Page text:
Source: Africa Renewal - Photo: 2024

Laying Foundation for Digital Revolution in Africa’s Food Systems

By Douglas Okwatch

This report is a slightly modified version of the original published in the January 2024 issue of Africa Renewal.

NAIROBI | 3 February 2024 (IDN) — Digital technologies will be key in addressing the three persistent problems in Africa’s agricultural industry—inefficiency, exclusivity, and unsustainability, according to the 2023 Africa Agriculture Status Report, “Empowering Africa’s Food Systems for the Future”.

The report is by AGRA (Alliance for Green Revolution in Africa–an Africa-led organisation that seeks to catalyze agriculture transformation on the continent through innovation.

There is already evidence that Africa’s agriculture is on the way to becoming more efficient, inclusive and sustainable, the report observes.

But, in spite of the technological gains, food insecurity is worsening in Africa as chronic undernourishment increases and numerous countries face acute food shortage triggered by a combination of factors, including the Ukraine crisis and climate change.

The report aptly captures this situation. In 2022, for instance, the prevalence of under-nutrition in Africa was 19.7 per cent, a slight increase from 2021, the report shows.

In 2022, the prevalence of hunger also rose across Africa with hunger increasing from 22.2 per cent to 22.5 per cent in sub-Saharan Africa, which translates into 9 million more people experiencing hunger compared to 2021, adds the report.

Citing the Food and Agricultural Organization (FAO), Global Network Against Food Crises (GNAF), Market Data Insight for Actionable Strategy (FSIN), and Oxfam International, the report says the prevalence of under-nutrition in North Africa rose from 6.9 per cent to 7.5 per cent with nearly 2 million more people facing hunger in 2022.

The nature of food systems in the region, it notes, is characterized by underdeveloped markets and is driven primarily by smallholder farmers who operate on small and fragmented farms.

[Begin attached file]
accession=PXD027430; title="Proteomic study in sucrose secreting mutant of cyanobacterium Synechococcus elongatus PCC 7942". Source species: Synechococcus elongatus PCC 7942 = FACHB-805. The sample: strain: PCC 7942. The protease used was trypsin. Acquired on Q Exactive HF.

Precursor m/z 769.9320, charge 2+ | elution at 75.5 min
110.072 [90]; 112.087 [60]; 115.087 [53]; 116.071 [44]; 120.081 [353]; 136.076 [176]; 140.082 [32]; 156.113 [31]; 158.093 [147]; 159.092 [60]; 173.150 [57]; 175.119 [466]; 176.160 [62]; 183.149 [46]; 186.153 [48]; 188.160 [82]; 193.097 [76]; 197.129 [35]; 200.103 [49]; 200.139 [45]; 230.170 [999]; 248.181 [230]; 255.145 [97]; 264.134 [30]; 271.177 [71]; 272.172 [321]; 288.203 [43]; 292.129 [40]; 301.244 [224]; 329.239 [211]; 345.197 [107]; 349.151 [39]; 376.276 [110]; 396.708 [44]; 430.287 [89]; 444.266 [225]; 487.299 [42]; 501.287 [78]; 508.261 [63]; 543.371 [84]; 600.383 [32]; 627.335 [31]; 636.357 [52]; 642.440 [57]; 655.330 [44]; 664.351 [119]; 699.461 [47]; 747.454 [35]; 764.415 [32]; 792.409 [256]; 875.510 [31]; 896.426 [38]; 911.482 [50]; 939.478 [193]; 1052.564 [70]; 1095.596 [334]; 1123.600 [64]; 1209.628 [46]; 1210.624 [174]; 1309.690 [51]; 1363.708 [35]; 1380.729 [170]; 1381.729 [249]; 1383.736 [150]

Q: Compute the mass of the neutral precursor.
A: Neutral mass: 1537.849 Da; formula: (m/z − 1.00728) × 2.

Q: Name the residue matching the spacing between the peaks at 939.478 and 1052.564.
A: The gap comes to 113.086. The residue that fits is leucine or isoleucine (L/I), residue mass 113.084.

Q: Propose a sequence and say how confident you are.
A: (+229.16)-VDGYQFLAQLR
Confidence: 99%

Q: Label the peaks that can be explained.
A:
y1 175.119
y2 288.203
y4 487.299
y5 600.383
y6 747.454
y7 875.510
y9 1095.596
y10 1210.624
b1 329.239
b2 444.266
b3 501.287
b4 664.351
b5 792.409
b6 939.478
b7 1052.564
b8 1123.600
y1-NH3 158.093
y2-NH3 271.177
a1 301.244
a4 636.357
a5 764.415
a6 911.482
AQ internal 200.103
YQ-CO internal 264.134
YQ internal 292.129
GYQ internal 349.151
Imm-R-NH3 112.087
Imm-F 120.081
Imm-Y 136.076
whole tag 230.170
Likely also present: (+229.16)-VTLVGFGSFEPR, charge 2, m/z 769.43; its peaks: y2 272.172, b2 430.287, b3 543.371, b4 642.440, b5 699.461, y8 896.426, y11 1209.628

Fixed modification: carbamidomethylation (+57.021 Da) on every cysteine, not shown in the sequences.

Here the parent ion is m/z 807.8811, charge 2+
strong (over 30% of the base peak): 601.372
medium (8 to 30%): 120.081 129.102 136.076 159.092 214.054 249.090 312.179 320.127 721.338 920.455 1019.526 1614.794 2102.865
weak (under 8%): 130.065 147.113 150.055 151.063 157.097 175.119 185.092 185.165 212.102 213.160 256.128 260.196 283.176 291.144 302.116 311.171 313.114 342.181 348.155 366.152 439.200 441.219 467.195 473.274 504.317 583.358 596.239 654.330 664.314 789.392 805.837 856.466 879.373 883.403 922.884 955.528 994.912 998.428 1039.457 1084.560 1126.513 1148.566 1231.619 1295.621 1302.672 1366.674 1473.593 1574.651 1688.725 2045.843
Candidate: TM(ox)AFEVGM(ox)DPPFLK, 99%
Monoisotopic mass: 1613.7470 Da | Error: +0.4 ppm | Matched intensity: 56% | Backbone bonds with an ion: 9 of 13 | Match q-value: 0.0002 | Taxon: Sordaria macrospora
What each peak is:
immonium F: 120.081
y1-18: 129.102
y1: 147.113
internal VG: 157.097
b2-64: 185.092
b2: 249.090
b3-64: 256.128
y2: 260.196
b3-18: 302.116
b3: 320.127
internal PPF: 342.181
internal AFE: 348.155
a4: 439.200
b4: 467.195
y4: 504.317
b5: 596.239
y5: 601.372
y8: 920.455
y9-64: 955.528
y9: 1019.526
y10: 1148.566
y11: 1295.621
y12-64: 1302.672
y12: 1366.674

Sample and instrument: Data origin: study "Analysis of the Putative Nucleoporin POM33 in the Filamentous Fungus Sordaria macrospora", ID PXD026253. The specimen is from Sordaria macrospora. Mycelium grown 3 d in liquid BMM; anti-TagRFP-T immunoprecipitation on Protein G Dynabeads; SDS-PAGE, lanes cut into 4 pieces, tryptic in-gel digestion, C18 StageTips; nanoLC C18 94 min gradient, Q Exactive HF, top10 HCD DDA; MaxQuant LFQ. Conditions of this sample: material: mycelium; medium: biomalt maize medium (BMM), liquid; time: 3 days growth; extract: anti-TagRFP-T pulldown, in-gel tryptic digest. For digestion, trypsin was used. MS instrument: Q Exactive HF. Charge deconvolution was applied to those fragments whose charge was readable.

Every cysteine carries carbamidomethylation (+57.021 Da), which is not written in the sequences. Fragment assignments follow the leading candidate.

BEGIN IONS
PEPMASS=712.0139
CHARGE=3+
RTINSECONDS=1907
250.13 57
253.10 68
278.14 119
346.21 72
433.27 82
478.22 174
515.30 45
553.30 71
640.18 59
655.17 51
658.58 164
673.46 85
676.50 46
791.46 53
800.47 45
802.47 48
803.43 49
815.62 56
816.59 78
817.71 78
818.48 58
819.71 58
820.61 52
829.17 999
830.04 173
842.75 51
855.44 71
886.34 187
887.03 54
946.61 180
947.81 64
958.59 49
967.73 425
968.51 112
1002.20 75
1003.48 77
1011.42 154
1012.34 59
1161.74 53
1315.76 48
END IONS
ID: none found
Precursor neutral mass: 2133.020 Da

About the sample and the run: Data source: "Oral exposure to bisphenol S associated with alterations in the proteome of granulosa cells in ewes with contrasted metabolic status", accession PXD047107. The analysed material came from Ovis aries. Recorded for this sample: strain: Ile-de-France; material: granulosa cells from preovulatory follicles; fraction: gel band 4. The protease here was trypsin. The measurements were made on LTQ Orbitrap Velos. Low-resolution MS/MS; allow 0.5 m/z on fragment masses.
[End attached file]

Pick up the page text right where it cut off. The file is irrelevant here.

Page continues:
How can this be?

Experts from the International Food Policy Research Institute (IFPR) pointed to underdeveloped markets and the struggles of “smallholder farmers who operate on small and fragmented farms.”

The good news is these experts already see evidence of digitalization’s positive impact on the efficiency, inclusiveness and sustainability of African agribusinesses.

The launch of this report before some 5,400 delegates from over 90 countries gathered for the 2023 Africa Food Systems Forum, themed “Recover, Regenerate, Act” in Dar-es-Salaam, Tanzania, offered some hope to Africa.

It took place against the backdrop of extreme weather events, recurring crop disease, inadequate infrastructure and policies, risk averse investors and ongoing conflicts, which have disrupted food and energy markets.

Forum participants acknowledged the continent’s current status, but they refused to accept it as the status quo.

Instead, they resolved to “harness Africa’s potential” by engaging youth in sustainable food production; adopting regenerative farming methods at local levels; collaborating across borders, sharing good practices and pooling resources to lift up smallholder farmers.

They also agreed to improve soil health, grow more nutritious crops, and include women and marginalized communities in all these efforts.

To support all these, countries are to pursue innovative financing strategies and embrace “digital technologies, e-commerce and innovative market platforms.”

Digitalization supports larger goals and aspirations

The Organization for Economic Cooperation and Development (OECD) in its report, Going Digital: Shaping Policies, Improving Lives, defines digitalization as “the use of digital technologies and data as well as interconnection that results in new or changes to existing activities” in, say, food systems.

Digital technologies and related products and services can transform production, management, and governance systems.

By “going digital,” Africa can align its food systems with SDG 2: Zero Hunger, to achieve food security, improve nutrition and promote sustainable agriculture.

Digitalization also resonates with the African Union Agenda 2063, which aspires to “a prosperous Africa based on inclusive growth and sustainable development … underpinned by science, technology and innovation,” with “healthy and well-nourished citizens” and “modern agriculture for increased proactivity and production.”

Electricity to power agricultural change

To power digital transformation, the continent requires cheap, adequate and reliable energy. Africa’s energy paradox—scarcity amid plenty—poses a different challenge to digitalizing its food systems.

In its African Economic Outlook 2022, the African Development Bank reported that, to deliver electricity to the nearly 1.3 billion Africans, some 645 million of which are off the grid, the continent needs investments of $32–$40 billion annually in the energy value chain.

Without universal access to electricity, the rollout of digital innovations in agriculture across Africa has been uneven. Even so, many countries are making progress.

In the 2023, Africa Agriculture Status Report, the IFPR experts pointed out some success stories, where smallholder farmers were already accessing real-time pricing information, conducting secure financial transactions and linking to other members of their value chain. [IDN-InDepthNews]

Photo source: Africa Renewal

IDN is the flagship agency of the Non-profit International Press Syndicate.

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